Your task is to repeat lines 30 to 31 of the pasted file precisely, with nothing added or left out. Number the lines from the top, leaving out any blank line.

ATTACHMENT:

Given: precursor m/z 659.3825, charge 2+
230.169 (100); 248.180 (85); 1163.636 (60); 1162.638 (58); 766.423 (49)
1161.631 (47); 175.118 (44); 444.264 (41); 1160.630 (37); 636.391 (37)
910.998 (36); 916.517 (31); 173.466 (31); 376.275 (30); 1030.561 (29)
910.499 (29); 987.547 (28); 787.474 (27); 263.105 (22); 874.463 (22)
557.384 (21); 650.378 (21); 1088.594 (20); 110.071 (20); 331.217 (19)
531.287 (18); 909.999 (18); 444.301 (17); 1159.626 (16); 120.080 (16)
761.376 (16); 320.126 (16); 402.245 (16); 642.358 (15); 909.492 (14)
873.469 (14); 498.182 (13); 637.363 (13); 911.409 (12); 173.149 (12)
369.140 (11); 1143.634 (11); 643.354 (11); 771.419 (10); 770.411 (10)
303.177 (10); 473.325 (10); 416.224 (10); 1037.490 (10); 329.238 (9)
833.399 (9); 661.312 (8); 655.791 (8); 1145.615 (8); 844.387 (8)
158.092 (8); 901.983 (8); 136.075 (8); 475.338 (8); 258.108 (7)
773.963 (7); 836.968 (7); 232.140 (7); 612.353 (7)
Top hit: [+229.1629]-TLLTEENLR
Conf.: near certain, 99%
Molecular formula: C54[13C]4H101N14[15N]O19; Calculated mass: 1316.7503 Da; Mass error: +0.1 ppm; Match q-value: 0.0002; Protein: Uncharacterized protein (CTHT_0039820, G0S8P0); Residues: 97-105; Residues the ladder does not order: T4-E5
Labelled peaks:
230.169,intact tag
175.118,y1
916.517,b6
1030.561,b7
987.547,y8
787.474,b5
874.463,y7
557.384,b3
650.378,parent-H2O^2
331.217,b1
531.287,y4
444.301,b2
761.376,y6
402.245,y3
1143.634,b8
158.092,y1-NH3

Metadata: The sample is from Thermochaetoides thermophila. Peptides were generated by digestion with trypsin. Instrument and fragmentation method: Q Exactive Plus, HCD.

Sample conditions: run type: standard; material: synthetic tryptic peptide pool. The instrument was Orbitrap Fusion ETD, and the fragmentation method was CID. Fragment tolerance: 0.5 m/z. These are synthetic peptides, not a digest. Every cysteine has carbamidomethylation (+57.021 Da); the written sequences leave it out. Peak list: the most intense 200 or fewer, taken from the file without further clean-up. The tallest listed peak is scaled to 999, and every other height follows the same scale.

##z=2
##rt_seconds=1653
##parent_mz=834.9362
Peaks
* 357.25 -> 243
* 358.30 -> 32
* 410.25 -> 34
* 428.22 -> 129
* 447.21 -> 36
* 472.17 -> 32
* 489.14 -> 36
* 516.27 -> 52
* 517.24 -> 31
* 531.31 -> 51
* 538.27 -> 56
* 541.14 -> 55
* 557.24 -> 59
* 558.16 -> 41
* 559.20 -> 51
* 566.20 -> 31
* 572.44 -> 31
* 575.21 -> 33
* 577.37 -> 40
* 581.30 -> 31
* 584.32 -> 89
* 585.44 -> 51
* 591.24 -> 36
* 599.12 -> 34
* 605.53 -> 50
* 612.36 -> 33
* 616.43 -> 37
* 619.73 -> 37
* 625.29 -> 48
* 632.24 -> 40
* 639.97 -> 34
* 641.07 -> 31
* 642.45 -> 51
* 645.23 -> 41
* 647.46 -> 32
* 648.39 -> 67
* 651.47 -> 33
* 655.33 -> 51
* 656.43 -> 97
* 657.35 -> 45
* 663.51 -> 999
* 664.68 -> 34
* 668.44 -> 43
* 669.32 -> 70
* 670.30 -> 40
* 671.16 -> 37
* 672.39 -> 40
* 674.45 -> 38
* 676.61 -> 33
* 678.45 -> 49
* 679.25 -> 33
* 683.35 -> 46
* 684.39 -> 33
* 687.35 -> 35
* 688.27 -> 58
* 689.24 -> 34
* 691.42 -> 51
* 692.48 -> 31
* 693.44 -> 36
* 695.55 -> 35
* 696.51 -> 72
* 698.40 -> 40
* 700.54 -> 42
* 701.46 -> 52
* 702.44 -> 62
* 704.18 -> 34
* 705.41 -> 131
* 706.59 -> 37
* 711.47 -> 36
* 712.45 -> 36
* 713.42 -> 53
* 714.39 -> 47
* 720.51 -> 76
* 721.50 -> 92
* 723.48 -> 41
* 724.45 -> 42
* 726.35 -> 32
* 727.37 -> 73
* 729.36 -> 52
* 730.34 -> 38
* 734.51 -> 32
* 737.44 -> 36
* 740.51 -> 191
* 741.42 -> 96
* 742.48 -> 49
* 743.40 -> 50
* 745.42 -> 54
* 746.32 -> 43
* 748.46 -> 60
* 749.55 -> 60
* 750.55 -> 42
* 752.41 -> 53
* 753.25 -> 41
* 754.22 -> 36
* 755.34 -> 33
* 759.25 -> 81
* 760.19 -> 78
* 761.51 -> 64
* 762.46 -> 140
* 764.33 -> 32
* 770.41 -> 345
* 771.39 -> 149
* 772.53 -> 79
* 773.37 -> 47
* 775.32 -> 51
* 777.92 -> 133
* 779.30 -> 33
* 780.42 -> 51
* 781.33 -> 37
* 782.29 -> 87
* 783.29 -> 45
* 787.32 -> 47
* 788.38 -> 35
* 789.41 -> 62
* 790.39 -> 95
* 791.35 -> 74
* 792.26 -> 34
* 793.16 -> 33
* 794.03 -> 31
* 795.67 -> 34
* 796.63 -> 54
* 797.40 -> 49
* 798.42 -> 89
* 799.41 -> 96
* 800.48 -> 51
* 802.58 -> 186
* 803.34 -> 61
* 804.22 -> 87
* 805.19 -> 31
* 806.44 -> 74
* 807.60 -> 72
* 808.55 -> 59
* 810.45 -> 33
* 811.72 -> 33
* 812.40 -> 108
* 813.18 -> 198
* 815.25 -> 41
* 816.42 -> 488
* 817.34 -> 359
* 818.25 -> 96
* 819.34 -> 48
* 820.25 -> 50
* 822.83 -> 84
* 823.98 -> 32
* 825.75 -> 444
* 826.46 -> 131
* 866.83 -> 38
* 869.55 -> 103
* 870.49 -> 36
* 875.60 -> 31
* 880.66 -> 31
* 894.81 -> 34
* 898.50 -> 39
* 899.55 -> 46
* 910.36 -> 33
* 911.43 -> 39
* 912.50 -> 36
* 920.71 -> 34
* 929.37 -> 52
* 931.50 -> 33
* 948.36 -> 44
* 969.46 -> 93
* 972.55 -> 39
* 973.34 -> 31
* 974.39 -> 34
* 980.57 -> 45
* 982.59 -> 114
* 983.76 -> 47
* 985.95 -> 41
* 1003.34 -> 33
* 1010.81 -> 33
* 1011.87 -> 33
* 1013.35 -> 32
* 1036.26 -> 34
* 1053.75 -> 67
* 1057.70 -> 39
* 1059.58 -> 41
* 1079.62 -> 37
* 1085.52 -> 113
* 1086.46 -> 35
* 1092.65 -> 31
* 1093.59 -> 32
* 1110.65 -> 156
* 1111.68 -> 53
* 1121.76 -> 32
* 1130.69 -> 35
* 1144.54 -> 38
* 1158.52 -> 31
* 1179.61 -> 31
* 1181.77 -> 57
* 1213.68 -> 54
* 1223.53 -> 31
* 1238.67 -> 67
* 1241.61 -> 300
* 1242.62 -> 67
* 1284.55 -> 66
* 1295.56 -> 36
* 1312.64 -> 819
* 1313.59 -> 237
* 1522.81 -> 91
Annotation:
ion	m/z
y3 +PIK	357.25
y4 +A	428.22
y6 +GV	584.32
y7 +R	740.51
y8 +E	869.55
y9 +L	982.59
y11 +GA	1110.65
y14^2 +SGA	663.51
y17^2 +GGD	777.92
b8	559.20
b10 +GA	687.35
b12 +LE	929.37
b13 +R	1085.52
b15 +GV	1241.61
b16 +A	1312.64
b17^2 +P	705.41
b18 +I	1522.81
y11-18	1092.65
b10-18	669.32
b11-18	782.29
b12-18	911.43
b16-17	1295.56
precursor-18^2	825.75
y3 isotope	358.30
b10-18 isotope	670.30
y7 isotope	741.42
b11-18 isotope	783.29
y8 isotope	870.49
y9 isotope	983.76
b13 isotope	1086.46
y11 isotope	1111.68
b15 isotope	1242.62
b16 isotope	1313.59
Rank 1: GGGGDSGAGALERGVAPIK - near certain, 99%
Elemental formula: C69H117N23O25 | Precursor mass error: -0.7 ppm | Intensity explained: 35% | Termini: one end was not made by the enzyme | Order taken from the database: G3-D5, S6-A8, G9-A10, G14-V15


444.301,b2
761.376,y6